What Does Applying Heat Do?
For pain, hot therapy works by increasing circulation and blood flow to a particular area caused by chronic pain. Increasing the temperature of the area even slightly can soothe discomfort and increase muscle flexibility and range of motion. Heat therapy can relax and soothe muscles and help with the healing of damaged tissue.
Zimmerman, GR. Carpal Tunnel Syndrome. J Athl Train. 1994 March; 29(1): 22-24, 26-28, 30.
McDonald, JL. Fire and Ice: The great debate on the relative value of heat and ice in musculoskeletal therapy – a narrative review. Aust J Acupunct Chin Med 2007;2(2):3–8.
What Does Applying Cold Do?
For pain, cold therapy works by reducing blood flow to a particular area, which can significantly reduce inflammation and swelling caused by acute pain, especially around a joint or a tendon. It can temporarily reduce nerve activity, which can also relieve pain.
Relax Wraps May Be Used Both Hot And Cold
Why Use Hot & Cold Therapy?
Treating pain with hot and cold can be extremely effective for a number of different conditions and injuries. It is important to know what calls for hot, and when cold would be best. Sometimes the issue you are addressing will include both. Relax Wraps can easily go back and forth between hot and cold!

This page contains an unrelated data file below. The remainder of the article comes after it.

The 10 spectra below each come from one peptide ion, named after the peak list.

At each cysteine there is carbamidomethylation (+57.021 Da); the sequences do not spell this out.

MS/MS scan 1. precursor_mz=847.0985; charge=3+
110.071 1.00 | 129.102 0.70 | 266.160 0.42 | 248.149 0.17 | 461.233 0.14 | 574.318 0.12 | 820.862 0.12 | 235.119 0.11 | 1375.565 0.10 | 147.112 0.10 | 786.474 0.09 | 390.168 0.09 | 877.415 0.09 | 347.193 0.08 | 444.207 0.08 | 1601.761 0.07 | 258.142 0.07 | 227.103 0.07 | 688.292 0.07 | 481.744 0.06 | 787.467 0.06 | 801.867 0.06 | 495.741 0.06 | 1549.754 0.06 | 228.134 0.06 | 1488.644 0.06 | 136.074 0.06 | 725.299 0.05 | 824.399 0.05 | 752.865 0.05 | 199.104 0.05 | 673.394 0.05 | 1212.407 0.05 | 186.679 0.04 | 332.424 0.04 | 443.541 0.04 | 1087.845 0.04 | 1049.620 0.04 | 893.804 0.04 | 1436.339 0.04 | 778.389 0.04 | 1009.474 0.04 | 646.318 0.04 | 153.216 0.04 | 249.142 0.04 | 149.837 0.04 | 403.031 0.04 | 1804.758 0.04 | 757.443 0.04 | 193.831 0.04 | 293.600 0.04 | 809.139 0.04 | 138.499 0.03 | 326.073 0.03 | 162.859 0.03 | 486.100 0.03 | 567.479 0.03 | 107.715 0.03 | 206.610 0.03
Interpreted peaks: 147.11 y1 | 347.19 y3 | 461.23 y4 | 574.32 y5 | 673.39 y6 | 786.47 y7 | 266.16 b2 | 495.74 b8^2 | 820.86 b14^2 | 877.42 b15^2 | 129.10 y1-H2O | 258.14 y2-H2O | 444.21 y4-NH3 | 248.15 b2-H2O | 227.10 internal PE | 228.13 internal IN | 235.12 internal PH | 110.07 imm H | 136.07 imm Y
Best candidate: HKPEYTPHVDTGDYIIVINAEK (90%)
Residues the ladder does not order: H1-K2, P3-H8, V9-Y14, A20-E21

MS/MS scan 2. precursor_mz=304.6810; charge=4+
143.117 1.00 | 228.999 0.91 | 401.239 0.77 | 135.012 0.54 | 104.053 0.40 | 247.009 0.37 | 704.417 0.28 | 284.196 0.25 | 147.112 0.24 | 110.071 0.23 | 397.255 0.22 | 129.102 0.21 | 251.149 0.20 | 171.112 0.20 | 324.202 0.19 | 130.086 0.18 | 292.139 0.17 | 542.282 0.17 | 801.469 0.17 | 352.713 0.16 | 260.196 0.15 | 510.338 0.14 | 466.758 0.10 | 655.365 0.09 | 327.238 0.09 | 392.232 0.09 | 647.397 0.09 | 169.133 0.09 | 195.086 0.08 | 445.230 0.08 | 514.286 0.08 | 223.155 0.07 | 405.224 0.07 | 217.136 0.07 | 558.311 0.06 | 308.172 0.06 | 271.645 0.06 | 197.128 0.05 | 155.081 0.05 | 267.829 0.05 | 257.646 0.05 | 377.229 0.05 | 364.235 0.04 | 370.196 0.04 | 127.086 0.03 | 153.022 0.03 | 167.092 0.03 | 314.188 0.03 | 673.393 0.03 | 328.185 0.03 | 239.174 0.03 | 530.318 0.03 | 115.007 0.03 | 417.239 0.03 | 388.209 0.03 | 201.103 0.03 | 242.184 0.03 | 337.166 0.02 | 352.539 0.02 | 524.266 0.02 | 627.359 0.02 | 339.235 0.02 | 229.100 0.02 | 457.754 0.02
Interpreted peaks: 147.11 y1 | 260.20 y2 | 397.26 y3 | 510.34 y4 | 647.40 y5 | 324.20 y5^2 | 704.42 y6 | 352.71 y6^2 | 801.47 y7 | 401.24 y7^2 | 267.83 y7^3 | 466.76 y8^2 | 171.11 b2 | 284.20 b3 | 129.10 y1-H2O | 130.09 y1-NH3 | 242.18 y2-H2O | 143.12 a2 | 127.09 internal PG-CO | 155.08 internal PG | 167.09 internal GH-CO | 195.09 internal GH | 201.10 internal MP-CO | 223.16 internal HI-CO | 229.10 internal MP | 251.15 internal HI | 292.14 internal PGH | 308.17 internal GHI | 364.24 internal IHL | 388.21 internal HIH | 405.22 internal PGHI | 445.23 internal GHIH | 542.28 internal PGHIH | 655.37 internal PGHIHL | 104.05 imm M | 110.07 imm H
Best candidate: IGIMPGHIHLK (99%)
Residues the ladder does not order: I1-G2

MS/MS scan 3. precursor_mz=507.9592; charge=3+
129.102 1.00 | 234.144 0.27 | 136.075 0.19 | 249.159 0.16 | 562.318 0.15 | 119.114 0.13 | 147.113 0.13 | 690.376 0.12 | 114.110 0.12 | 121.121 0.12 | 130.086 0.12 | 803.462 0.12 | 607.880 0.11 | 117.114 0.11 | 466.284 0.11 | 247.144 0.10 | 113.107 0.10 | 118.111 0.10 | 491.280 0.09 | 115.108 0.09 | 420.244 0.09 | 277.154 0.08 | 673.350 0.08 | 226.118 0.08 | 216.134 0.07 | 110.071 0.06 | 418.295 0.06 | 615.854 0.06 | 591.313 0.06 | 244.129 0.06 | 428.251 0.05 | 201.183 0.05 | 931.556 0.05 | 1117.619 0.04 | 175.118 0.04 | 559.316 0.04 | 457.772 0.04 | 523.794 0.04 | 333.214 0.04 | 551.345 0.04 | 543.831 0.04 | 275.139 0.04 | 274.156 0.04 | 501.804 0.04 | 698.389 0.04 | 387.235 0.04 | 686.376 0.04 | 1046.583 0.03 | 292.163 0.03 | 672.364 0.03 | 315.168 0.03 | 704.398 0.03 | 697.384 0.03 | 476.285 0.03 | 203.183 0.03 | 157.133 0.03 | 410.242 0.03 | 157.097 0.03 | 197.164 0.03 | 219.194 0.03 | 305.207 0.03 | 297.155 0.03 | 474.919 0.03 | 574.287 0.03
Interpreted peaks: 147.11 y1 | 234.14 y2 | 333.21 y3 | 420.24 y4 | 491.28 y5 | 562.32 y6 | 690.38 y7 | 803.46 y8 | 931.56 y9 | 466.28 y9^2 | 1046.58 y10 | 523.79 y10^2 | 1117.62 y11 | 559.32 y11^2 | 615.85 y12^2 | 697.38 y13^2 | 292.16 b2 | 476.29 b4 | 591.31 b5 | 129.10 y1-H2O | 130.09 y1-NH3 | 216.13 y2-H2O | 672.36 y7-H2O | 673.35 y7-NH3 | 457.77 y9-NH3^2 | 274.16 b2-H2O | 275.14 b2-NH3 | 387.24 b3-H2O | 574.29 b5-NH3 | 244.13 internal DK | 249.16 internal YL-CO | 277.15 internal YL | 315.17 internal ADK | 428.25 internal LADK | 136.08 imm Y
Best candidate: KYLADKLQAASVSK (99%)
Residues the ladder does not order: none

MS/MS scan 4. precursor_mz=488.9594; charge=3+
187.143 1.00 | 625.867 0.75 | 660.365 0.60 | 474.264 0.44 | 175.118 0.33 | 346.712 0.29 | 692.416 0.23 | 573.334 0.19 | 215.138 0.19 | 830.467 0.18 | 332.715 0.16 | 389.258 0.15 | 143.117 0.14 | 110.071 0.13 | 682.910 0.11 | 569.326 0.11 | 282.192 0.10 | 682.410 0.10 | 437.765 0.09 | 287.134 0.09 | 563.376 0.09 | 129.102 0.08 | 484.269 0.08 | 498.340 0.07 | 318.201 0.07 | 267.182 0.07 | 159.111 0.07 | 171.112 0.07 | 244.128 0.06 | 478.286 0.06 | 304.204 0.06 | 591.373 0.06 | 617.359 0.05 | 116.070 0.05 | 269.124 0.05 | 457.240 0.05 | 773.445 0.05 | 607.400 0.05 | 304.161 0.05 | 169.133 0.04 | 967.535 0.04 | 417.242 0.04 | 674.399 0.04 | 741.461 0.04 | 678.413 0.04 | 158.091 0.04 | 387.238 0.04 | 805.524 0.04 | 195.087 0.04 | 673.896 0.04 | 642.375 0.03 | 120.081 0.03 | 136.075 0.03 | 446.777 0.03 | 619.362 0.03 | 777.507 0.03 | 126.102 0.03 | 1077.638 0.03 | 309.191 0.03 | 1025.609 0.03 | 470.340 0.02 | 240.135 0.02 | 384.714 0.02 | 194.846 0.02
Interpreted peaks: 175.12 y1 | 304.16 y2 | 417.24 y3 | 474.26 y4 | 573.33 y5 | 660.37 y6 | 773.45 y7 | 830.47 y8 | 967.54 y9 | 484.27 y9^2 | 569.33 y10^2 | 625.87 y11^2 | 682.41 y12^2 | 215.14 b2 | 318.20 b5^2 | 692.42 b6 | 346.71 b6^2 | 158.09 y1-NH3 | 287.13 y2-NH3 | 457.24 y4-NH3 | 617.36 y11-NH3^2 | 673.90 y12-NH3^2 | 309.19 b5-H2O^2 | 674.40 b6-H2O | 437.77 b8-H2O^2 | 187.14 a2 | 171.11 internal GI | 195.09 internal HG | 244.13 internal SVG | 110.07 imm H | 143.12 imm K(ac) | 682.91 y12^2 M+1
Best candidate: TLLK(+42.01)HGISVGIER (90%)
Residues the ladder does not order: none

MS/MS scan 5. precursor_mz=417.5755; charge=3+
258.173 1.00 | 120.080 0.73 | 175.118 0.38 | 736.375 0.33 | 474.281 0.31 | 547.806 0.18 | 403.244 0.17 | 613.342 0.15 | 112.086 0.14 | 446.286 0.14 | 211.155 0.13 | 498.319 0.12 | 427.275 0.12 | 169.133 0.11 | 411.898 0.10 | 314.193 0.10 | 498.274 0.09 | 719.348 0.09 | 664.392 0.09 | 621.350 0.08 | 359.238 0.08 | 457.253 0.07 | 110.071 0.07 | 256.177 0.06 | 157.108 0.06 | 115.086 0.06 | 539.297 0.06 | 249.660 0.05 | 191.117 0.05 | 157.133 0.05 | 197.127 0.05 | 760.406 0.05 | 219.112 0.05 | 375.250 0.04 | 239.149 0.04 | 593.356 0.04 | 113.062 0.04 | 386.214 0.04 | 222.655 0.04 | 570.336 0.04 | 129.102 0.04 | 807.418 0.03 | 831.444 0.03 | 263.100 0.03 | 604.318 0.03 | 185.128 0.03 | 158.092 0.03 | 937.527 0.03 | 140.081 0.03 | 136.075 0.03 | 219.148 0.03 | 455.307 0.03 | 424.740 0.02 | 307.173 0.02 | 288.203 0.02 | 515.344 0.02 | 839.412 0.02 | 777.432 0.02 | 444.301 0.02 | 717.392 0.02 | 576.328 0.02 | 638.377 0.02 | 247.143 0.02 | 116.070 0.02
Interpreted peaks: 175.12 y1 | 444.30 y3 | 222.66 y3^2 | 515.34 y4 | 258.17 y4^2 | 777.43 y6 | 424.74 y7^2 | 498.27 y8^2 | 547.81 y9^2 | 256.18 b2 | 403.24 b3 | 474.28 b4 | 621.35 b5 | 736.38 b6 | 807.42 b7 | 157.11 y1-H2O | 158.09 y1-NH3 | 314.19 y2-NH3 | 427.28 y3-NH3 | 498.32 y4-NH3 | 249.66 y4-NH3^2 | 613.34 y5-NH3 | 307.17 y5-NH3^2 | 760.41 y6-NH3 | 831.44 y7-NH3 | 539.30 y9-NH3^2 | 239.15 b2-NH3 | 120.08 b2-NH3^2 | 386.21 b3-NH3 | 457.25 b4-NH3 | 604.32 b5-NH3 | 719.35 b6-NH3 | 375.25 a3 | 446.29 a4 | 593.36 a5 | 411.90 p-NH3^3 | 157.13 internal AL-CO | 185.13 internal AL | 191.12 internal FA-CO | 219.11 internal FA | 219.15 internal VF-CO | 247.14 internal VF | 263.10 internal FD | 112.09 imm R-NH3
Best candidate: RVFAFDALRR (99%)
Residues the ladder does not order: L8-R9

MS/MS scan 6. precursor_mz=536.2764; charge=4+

Hot & Cold Therapy
Important: Treat an area with heat or cold therapy for no more than 20 minutes at a time. Any more than this can risk damage to skin and tissues.
When Should Heat Be Avoided?
There are certain cases where heat therapy should not be used. If the area in question is either bruised or swollen (or both), it may be better to use cold therapy. Heat therapy also shouldn’t be applied to an area with an open wound. Do not apply heat when there is swelling, as this may increase swelling and prolong recovery.
People with certain pre-existing conditions should not use heat therapy due to higher risk of burns or complications due to heat application. These conditions include:
deep vein thrombosis
multiple sclerosis (MS)
When Should Cold Therapy Be Avoided?
People with sensory disorders that prevent them from feeling certain sensations should not use cold therapy at home because they may not be able to feel if damage is being done. This includes diabetes, which can result in nerve damage and lessened sensitivity.
You should not use cold therapy on stiff muscles or joints. Cold therapy should not be used if you have poor circulation.
Always consult your physician before beginning any treatment program. This general information is not intended to diagnose any medical condition or to replace your healthcare professional. Consult with your healthcare professional to design an appropriate treatment program. If you experience any pain or difficulty, stop and consult your healthcare provider.